The former owners of the Bel Air Hotel plan to return to the local luxury market this time with a new, super-upscale hotel in Beverly Hills.
Rosewood Hotels and Resorts would operate a 204-room property at the southeast corner of Wilshire Boulevard and Linden Drive, if the $100 million project proposed by Bahador Mahboubi receives approval from the City Council on Feb. 15.
The hotel tentatively called Grand Plaza Hotel of Beverly Hills would be the first built on Wilshire in 40 years, said project manager Rudy Cole.
"Rosewood was very interested in finding a location in West L.A. They came in and we made a deal," Cole said.
The Mahboubi family would build and own the hotel, although Dallas-based Rosewood might become an investor. Mahboubi intends to line up financing after receiving entitlements, and he already has been contacted by interested financial institutions, Cole said.
The project also must overcome an initial rejection by the city Planning Commission, which favors the idea of a hotel on the site but has concerns about size.
The proposal comes at a time when the luxury hotel market is quite healthy. Hotels charging more than $150 per night had, on average, a 72 percent occupancy rate last year, about the same as the year before. Meanwhile, rates in that category increased 3.6 percent in 1999, to a daily average of $217.26.
"There's been a dearth of new product in the luxury sector and nothing built in Southern California in the last 10 years," said Alan X. Reay, president of Atlas Hospitality Group. "It's the one area of the marketplace that's enjoyed increases in room rates and occupancies."
Any time occupancy climbs past 70 percent, developers start looking at new construction. That's been especially true in L.A. County, which ranks first in the state with 50 new hotels planned. Eleven were built here last year, the most in Southern California.
Boding well for Mahboubi assuming his project receives city approvals and adequate financing is that so few projects are actually built compared to the number planned, especially at the high end. Of the 11 local hotels opened last year, only Le Merigot and the Casa del Mar in Santa Monica are considered in the luxury class.
Reay attributed the lack of construction to tight financing, as Wall Street has shied away from hotel projects amid fears of overbuilding. The last hotel proposed in the vicinity of the new Grand Plaza site was a Four Seasons about 15 years ago, but it was never built.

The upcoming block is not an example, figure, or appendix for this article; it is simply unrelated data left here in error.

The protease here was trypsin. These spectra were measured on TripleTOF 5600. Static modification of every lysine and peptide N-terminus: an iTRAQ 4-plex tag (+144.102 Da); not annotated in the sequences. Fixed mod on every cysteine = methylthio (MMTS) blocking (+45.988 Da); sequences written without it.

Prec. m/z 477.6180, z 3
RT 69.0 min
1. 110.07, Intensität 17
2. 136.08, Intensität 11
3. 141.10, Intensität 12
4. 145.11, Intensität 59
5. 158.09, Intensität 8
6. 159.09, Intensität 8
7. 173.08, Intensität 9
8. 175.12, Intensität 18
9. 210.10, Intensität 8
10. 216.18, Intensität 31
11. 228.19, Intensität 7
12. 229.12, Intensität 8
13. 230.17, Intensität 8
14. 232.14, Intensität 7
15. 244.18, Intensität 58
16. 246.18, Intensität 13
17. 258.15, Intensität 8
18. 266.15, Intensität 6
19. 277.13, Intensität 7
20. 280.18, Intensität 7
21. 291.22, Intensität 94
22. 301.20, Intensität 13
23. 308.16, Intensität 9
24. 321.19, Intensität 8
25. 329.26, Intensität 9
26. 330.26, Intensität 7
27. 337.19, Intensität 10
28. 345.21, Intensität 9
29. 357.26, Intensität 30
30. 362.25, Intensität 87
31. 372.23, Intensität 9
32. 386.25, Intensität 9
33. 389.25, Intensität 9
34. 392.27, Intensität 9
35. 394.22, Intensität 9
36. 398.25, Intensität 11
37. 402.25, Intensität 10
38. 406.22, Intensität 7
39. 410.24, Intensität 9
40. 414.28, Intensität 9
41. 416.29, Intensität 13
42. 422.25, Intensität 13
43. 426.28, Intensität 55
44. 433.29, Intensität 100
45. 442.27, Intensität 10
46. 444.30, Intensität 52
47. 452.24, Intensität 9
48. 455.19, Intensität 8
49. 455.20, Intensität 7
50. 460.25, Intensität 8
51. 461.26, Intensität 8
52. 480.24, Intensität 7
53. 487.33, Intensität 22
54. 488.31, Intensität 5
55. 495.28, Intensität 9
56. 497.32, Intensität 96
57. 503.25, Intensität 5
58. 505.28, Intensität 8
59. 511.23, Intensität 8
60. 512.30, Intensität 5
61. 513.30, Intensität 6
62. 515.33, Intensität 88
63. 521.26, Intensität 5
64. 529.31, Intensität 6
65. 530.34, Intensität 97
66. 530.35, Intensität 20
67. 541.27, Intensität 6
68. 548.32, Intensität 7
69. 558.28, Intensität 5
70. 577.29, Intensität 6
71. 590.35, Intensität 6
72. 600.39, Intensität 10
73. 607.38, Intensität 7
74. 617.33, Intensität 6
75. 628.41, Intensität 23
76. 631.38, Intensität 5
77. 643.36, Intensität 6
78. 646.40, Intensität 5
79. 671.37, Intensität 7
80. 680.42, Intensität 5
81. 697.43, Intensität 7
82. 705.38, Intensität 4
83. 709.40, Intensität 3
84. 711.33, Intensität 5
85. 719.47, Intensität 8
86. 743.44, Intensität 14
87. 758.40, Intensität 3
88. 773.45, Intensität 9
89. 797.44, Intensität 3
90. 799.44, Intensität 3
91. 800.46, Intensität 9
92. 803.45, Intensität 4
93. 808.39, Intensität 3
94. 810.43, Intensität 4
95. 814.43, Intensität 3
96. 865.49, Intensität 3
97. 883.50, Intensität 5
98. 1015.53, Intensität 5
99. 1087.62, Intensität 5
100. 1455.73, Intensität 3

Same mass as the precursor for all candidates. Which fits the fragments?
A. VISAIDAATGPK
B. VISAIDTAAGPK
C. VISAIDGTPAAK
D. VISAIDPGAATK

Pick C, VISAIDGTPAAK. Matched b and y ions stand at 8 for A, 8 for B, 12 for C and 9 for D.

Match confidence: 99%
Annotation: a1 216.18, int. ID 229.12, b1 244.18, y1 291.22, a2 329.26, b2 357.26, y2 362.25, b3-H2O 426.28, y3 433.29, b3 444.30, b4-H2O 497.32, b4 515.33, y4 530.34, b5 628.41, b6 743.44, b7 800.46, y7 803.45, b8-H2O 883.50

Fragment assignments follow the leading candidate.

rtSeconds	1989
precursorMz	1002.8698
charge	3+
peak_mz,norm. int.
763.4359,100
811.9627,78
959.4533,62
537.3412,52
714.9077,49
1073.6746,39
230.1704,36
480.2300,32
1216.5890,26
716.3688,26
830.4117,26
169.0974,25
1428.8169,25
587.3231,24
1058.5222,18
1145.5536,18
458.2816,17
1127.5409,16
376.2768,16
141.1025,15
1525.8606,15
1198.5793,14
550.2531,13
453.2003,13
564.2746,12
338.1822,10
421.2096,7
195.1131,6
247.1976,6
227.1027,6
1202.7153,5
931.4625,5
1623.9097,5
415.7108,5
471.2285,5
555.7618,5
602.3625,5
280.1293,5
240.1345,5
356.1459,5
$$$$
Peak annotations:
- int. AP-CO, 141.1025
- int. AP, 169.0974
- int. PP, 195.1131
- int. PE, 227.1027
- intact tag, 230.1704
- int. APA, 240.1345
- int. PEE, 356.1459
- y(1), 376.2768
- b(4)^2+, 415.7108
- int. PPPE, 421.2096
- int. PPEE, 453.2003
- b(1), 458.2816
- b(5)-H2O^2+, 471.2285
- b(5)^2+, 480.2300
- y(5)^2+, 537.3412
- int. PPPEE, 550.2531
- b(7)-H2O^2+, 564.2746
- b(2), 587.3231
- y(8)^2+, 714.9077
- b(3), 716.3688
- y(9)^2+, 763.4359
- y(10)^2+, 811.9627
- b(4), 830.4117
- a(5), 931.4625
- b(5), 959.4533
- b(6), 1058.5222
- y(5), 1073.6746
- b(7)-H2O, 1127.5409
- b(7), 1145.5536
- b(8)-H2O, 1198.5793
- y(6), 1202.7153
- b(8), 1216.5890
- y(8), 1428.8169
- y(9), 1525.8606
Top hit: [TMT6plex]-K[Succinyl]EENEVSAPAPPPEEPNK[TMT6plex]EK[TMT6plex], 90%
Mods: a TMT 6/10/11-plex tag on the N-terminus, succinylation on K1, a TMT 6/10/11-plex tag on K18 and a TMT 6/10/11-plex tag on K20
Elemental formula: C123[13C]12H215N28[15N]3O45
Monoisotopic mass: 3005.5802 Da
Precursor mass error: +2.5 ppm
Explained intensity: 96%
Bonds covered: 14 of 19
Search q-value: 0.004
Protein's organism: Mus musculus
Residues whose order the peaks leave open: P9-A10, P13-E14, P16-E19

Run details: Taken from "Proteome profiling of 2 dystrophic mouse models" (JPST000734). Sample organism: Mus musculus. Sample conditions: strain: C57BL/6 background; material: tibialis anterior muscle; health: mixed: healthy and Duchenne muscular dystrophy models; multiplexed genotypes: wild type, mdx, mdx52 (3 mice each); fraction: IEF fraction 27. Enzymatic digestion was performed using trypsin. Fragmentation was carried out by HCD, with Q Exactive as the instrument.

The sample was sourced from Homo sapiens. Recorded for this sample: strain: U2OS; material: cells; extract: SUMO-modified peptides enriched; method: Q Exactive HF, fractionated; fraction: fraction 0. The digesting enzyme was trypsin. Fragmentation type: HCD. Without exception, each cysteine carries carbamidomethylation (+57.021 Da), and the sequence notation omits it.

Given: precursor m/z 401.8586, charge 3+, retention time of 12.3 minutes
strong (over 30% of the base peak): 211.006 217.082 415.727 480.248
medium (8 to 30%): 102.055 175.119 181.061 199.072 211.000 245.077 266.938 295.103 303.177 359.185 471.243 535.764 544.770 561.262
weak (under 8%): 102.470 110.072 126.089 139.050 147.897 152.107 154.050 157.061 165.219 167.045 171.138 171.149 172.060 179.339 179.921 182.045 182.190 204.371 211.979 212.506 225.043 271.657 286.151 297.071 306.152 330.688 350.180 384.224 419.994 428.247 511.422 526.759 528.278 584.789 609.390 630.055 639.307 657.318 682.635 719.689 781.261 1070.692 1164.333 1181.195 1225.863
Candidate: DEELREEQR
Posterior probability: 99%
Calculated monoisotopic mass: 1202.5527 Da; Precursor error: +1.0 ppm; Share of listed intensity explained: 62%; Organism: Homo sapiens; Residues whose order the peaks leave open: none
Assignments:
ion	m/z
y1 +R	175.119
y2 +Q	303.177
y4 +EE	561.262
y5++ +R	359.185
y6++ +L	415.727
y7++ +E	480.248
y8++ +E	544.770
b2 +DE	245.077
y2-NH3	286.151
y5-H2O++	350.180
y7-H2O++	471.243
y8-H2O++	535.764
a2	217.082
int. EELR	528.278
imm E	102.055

While new construction may be rare, renovations certainly are not. Hotels currently undergoing multimillion-dollar overhauls include the Century Plaza Hotel and Tower, Summit Hotel Beverly Hills, Avalon Hotel Beverly Hills and Holiday Inn Hollywood. "That's the big story," Reay said.
Rosewood, which is co-owned by Caroline Rose Hunt and Maritz, Wolff & Co., specializes in luxury hotels that shun standardization, with each retaining its own identity. The Mansion on Turtle Creek in Dallas, for example, is in a palatial home built by a cotton magnate in 1925.
Lewis Wolff, co-founder and chairman of Maritz Wolff, said Beverly Hills is an ideal location for a Rosewood-operated hotel.
"We have our own market niche," he said. "We would probably be the highest or one of the highest-priced in the area. Our source of business is hopefully recession-proof."
Rosewood manages 16 hotels and resorts around the world, including London, Saudi Arabia, Tokyo and Jakarta. Rosewood purchased and renovated the Bel Air Hotel in 1982 and then sold the 92-room site in 1989 to a Japanese company, Sekitei Holdings Corp., for an undisclosed amount.
"They're extremely strong in the very upscale market," said Reay. "They're very, very exclusive."
At the company's resort in Los Cabos, Mexico, guests who need to cool off are hand-misted with a spray bottle of Evian water, and butlers at the pool will wake them if they desire. At its Lanesborough hotel in London, each room has a butler.
Of course, such amenities come with a price: Room rates run around $500 per night at Rosewood properties.
The proposed hotel in Beverly Hills would replace a two-story medical building currently on the site. It would have a rooftop pool and no banquet facilities. The Planning Commission initially denied the proposal but in doing so advised the City Council that the hotel could be acceptable if it's slightly smaller and other modifications are made, said City Manager Mark Scott. "It was not a recommendation that it be denied absolutely," Scott said.
Plans originally called for 274 rooms, but the number was reduced to 204 in response to concerns by neighbors. The building would range in height from four to eight stories, with the main entrance on Linden.
The architect is Ki Suh Park, managing director of Gruen Associates in L.A., which designed the Barneys New York store in Beverly Hills and the $300 million addition to the L.A. Convention Center.
"(Rosewood) wants to outdo themselves. The design is going to be different," Cole said.
While no other local hotels oppose the plan, Cole said a nearby Catholic school has expressed concerns about the hotel's proximity to the school and about disruption during construction. Although the hotel originally was designed to be right up against the school, an apartment building would now remain between the two properties, he said.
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